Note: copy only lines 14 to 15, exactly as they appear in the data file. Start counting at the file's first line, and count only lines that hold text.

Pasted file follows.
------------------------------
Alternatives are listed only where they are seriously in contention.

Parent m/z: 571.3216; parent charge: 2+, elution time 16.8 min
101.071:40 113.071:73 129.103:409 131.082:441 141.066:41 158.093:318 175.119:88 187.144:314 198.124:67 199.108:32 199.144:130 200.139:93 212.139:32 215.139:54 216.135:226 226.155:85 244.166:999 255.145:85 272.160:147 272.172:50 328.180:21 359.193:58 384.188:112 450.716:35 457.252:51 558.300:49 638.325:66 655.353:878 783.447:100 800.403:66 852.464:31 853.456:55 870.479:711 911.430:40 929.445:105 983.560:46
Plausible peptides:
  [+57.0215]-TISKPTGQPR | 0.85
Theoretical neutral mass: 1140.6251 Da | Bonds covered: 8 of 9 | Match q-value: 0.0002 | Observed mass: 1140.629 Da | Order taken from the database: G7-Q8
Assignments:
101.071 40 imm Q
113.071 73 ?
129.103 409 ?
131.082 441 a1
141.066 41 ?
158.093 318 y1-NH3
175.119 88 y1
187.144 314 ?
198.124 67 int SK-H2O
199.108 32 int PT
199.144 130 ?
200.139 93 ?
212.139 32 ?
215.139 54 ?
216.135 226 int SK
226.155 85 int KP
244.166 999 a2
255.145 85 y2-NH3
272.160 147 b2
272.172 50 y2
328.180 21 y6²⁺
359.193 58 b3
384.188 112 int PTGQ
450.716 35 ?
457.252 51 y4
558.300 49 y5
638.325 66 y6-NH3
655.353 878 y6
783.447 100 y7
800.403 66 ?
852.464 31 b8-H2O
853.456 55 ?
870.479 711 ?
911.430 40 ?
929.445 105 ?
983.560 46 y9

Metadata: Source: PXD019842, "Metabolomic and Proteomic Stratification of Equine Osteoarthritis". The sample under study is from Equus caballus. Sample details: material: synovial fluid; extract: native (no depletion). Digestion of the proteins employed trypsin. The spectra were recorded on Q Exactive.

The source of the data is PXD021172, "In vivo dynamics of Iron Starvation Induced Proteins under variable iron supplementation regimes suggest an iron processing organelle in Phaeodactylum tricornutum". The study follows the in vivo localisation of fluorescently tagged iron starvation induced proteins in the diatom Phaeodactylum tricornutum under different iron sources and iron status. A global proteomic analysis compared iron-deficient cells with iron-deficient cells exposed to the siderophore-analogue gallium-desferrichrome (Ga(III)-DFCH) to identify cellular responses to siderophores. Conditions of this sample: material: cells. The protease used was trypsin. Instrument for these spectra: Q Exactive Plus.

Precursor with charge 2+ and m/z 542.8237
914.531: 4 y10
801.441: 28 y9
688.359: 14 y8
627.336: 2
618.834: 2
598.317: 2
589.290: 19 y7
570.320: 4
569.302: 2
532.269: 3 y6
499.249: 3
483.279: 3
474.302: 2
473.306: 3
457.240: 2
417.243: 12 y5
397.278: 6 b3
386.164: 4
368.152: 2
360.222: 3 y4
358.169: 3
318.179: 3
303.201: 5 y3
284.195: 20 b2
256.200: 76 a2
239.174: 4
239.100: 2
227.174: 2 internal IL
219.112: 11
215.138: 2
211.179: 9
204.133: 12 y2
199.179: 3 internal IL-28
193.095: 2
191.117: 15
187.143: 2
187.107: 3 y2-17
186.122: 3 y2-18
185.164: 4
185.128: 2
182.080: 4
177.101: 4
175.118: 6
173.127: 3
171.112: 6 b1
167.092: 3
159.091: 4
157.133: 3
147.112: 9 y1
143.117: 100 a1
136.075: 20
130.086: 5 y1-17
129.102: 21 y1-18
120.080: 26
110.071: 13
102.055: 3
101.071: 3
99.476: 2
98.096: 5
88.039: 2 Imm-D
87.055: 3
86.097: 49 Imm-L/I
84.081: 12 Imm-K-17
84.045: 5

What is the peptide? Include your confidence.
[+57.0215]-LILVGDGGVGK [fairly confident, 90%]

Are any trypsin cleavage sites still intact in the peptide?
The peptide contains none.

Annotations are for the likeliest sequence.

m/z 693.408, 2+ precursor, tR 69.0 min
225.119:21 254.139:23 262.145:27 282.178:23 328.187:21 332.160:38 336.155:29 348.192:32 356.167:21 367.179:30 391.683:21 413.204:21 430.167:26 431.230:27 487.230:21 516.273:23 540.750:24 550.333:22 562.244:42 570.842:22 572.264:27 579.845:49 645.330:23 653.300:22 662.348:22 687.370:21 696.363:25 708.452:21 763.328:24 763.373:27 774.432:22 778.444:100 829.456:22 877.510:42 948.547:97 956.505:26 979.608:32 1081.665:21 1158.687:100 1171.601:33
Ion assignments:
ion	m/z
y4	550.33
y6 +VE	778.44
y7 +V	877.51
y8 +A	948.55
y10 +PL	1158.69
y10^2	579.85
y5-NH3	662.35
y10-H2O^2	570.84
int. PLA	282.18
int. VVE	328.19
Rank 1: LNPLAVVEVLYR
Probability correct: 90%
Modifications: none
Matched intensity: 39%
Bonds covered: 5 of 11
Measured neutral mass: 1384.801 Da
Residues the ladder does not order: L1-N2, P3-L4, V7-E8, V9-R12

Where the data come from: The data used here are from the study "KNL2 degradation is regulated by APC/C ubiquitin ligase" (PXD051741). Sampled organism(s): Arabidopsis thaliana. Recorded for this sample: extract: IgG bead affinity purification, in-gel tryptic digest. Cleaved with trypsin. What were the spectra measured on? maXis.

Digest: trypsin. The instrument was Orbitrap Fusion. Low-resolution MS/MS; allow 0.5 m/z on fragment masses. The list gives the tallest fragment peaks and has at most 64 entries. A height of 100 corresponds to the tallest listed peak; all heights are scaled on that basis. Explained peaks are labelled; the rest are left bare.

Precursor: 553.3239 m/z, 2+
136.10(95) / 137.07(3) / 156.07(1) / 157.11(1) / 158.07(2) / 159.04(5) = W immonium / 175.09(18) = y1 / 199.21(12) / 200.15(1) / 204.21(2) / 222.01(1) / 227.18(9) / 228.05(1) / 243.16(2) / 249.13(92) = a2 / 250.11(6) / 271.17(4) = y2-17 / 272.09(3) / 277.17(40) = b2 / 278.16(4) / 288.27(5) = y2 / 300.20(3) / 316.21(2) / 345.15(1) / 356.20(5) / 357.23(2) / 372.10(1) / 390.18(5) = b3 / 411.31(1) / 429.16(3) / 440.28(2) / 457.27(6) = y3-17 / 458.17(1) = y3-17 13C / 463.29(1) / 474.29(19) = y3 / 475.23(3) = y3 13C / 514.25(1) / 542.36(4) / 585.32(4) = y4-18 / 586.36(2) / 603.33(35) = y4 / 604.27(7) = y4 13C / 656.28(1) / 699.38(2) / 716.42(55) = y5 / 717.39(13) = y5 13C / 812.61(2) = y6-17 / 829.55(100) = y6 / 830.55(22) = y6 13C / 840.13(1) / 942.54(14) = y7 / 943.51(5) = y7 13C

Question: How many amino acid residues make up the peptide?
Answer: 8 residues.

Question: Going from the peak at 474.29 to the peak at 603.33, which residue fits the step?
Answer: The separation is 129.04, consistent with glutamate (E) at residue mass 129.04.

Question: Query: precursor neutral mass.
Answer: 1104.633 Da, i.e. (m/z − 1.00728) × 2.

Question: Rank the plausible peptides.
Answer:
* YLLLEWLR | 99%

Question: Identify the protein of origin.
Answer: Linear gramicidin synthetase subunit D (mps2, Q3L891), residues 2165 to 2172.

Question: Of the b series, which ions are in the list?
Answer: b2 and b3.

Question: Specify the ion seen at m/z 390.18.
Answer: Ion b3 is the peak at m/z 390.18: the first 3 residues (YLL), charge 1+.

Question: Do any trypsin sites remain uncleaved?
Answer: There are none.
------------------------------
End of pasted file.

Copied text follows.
175.119 88 y1
187.144 314 ?